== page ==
To add to the recent surge of fine-dining films, Burnt contributes a sense of arrogance and badassery to the genre, rather than finesse and taste. It’s difficult not to assume the influence Gordon Ramsay had to the food-culture phenomenon, with shows like Hell’s Kitchen and Kitchen Nightmares running rampant. Bradley Cooper’s solid and aggressive performance delivers homage to these dramatic and antagonising chefs rather than to the brilliant cuisine they produce.
Cooper as Adam Jones, a brilliant – yet troubled – chef seeking his third Michelin star, emerges as the rock star of fine dining: fallen from grace and seeking redemption. After his disappearance, or rather banishment from the Parisian culinary scene due to his own self-abuse, he strives to tackle the London culinary world with the aid of his old maitre d’ confidant Tony (Daniel Brühl) and single-mum sous chef Helene (Sienna Miller).
Directed by John Wells and written by Steven Knight – with the help of Marcus Wareing as culinary consultant – the film does well to capture the reality of a Michelin-star kitchen with close ups of igniting blue flames, sizzling proteins on a cast-iron skillet, and beautifully plated dishes. However, the film does not capture the reality of the man behind the food. Jones is portrayed as an arrogant, violent, unstable character, and somehow his contemptible behaviour is forgiven because of his culinary brilliance. This plotline tends to become cliché and predictable and doesn’t credit the hard work and love that goes into making truly brilliant food. Here, the film becomes less about the chemistry of molecular gastronomy or innovative cooking techniques, and more about the chemistry between humans.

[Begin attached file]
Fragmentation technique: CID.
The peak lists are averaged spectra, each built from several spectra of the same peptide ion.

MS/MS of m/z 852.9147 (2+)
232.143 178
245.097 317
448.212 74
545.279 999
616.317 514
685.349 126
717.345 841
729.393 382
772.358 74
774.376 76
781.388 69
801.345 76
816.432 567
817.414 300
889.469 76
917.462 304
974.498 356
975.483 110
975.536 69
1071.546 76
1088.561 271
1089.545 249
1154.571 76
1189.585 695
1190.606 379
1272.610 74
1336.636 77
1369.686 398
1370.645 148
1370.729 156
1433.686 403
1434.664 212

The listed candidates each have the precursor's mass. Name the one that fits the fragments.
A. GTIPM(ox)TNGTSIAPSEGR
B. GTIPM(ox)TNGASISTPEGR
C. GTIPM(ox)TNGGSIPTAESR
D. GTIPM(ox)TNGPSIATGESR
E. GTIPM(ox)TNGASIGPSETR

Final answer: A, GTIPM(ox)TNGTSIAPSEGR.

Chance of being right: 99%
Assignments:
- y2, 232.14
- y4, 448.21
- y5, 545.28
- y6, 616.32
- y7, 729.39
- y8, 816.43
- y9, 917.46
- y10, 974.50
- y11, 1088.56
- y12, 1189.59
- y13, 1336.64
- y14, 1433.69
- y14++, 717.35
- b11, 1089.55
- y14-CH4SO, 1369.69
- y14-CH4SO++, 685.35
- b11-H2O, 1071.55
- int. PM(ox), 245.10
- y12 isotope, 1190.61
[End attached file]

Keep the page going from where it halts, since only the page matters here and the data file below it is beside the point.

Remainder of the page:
Rather than focusing on the substance, the food, Wells’s film turns its attention to human imperfection, leaving the cuisine underdone and lacking in flavour. With the food playing a supporting role, Cooper and his cast mates highlighted strength of human intensity and determination, and the restaurant business served as a cultural metaphor. The relationship between Cooper and Brühl conveyed the teamwork of the chef and maitre d’: the chef delivering artistry and beauty, the maitre d’ providing precision and presentation to create the magical dining experience. Scenes of the produce and ingredients in their raw, natural state reminded the audience of the integrity of the product, and the labour, care and respect needed to create “culinary orgasms” – as Jones puts it.
Burnt narrates and derives from the “food porn” culture that has emerged over the last few years, which is similar to the level of filmmaking: mouth-watering, but dissatisfying.
Burnt is released nationwide on 6th November 2015
Watch the trailer for Burnt here: